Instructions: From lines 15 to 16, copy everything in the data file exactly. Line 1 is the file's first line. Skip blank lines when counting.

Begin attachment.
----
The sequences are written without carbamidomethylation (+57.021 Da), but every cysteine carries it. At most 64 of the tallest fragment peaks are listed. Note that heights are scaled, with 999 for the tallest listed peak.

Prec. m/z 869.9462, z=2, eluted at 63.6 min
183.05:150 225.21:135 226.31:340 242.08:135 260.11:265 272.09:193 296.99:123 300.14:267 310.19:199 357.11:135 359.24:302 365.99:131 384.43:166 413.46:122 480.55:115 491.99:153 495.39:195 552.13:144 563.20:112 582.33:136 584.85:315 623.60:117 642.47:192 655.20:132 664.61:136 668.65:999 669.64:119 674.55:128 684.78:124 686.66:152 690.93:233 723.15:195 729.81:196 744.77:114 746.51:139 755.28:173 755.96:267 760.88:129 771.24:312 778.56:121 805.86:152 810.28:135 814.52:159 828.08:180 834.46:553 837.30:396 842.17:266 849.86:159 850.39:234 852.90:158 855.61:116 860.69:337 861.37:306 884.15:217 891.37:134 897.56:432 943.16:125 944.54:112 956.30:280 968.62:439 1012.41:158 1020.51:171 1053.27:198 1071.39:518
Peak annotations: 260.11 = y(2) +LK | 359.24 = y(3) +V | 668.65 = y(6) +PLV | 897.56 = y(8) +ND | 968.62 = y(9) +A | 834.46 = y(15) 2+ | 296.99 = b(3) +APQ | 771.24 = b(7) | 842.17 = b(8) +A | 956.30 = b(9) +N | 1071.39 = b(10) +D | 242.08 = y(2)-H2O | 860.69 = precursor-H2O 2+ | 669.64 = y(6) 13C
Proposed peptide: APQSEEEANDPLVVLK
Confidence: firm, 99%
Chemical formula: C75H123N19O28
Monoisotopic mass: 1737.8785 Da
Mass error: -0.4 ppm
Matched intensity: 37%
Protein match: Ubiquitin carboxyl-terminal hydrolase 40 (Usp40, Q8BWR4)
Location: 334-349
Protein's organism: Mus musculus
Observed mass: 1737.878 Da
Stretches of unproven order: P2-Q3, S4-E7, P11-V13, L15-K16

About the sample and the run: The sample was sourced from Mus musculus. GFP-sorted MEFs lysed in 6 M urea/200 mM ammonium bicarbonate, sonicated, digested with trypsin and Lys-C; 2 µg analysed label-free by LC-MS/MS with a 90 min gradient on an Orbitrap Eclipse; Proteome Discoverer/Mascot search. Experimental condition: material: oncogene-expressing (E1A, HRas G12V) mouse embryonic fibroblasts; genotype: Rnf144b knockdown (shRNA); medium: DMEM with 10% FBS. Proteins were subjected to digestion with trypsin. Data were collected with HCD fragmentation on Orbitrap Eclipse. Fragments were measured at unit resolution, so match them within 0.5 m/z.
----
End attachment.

Stretches of unproven order: P2-Q3, S4-E7, P11-V13, L15-K16

About the sample and the run: The sample was sourced from Mus musculus. GFP-sorted MEFs lysed in 6 M urea/200 mM ammonium bicarbonate, sonicated, digested with trypsin and Lys-C; 2 µg analysed label-free by LC-MS/MS with a 90 min gradient on an Orbitrap Eclipse; Proteome Discoverer/Mascot search. Experimental condition: material: oncogene-expressing (E1A, HRas G12V) mouse embryonic fibroblasts; genotype: Rnf144b knockdown (shRNA); medium: DMEM with 10% FBS. Proteins were subjected to digestion with trypsin. Data were collected with HCD fragmentation on Orbitrap Eclipse. Fragments were measured at unit resolution, so match them within 0.5 m/z.